Change Comes to Biotech
It's beyond me why anyone would want to be President, particularly now, but come January Barrack Obama will take up the troubled mantle of state and probably even do it with a smile on his face.
And so the tongue-wagging begins. How will this reshape business as usual? Who will the new power-brokers be? For the life sciences industry, it could potentially mean some big changes, and industry is already gearing up to meet them head-on.
For instance, will drug reimportation suddenly be up for debate again? Obama (like his former opponent, Sen. John McCain) favors reimportation, but cooled somewhat on the idea as the scandal on tainted heparin from China broke. The drug industry naturally opposes the idea and with lobbying can perhaps delay any action.
Let's hope so. Reimportation would set off an unfortunate series of events, with drug companies limiting exports to countries like Canada, and Canada in turn threatening to authorize generic copycats of patented drugs. The only good outcome would be if companies were able to raise prices of foreign drugs enough to offset price reductions here, so that Americans didn't end up subsidizing so much of the rest of the developed world's medicines. But that would be far more likely to happen if it was negotiated among governments as part of trade agreements rather than being done scattershot by panicked drug manufacturers. In any case, with the huge demand that drives aggressive R&D coming disproportionately from this country, it's likely we'll always be shouldering more of the cost.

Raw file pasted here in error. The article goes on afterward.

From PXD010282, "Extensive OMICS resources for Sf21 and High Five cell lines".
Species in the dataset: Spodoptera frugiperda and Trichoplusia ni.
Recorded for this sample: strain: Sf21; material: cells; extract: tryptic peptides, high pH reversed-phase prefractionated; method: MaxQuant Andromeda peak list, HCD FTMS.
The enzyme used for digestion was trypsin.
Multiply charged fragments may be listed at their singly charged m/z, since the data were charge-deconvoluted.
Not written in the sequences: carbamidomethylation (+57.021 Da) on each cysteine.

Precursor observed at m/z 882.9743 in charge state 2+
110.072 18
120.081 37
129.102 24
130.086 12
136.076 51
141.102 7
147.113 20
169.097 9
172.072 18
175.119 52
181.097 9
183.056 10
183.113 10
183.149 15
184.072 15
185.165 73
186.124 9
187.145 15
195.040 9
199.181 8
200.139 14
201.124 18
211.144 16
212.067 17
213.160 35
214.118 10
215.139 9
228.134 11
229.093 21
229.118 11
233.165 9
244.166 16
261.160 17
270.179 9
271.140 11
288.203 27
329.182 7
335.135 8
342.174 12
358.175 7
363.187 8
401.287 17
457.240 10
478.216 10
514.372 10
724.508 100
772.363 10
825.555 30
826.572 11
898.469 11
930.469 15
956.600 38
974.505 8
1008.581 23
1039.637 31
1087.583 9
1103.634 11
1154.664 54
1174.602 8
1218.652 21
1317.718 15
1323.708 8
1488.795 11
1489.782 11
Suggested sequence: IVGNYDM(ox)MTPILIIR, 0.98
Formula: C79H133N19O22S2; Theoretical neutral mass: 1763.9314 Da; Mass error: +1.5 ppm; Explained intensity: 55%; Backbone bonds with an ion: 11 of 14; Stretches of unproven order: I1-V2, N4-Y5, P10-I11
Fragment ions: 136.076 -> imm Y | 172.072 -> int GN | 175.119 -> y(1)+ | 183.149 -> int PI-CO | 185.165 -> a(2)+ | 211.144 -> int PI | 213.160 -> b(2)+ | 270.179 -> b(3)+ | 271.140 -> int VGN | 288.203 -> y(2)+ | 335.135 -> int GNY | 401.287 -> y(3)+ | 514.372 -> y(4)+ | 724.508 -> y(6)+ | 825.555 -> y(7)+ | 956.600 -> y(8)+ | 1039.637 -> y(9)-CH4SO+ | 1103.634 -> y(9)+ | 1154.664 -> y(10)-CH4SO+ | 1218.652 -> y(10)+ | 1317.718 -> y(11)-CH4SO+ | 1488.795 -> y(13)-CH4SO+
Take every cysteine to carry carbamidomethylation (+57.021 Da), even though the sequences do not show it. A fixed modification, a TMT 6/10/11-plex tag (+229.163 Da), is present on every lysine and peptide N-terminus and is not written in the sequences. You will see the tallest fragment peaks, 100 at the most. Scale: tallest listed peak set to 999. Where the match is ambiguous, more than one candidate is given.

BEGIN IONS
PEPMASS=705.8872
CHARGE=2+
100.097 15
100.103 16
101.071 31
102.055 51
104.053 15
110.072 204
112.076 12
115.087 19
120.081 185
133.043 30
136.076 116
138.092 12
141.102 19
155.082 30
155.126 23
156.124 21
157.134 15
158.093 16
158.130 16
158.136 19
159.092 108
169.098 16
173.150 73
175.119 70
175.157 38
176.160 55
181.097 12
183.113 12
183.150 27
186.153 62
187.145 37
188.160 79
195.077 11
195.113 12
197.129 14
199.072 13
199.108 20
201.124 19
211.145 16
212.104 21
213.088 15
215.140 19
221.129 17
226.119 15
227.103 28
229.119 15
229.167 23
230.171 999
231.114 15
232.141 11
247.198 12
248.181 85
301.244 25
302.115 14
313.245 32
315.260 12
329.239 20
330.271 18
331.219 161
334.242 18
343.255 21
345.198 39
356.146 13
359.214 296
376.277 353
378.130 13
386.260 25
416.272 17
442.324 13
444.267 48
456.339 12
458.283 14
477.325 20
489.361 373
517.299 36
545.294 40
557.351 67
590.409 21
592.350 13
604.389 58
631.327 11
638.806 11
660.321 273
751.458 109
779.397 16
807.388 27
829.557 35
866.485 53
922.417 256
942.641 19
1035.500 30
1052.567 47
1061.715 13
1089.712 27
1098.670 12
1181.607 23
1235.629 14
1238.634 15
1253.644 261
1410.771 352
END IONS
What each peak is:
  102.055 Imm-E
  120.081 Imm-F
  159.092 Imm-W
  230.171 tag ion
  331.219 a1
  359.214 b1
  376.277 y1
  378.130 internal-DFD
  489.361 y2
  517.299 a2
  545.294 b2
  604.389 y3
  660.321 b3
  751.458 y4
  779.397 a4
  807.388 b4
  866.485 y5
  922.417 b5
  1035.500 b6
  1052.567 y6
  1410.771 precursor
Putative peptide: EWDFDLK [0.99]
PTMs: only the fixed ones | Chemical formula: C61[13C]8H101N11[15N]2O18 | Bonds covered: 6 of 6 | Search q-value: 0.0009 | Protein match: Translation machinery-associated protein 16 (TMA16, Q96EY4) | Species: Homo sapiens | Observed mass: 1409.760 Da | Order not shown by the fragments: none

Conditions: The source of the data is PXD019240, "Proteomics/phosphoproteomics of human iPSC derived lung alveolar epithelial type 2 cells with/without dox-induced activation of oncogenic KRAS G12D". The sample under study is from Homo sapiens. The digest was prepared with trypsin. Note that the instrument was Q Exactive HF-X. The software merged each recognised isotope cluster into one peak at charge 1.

Obama has promised to give Medicare the power to directly negotiate lower drug prices, rather than using private insurers as intermediaries as it currently does. That could mean a huge reduction in profits for the industry (the degree depending on where the line is drawn between "negotiate" and "control"). This is kind of the same thing as reimportation, except instead of importing price controls it applies them directly. Manufacturers are already girding their loins for battle, and over the Thanksgiving holiday you may well see ads from the Pharmaceutical Research and Manufacturers of America (PhRMA) touting the glories of free market forces in preserving the industry.
Obama has promised to be more friendly to stem cell research than President Bush has been, and that's certainly good news...indeed, it has already caused a small boomlet in the sector since the election. However, since McCain held essentially the same views about federally supporting embryonic stem cell research, it's hard to understand why the election outcome is seen as changing the calculus significantly.
And finally, there are the issues of how FDA will be run (Obama is likely to put a reformer in charge, so expect a David Kessler-style commissioner but also probably some more funding) and how medical research will be funded (the National Institutes of Health likely come out winners with Obama's victory).
All in all, it's probably going to be a challenging four years for the life sciences industry...but it was shaping up to be that way whether Obama or McCain was in the White House. Which may explain why, in opposition to traditional trends, Obama actually got more campaign contributions from the pharmaceutical industry than McCain did.
Soon we'll get to see if that largesse bought them anything.
More By Karl Thiel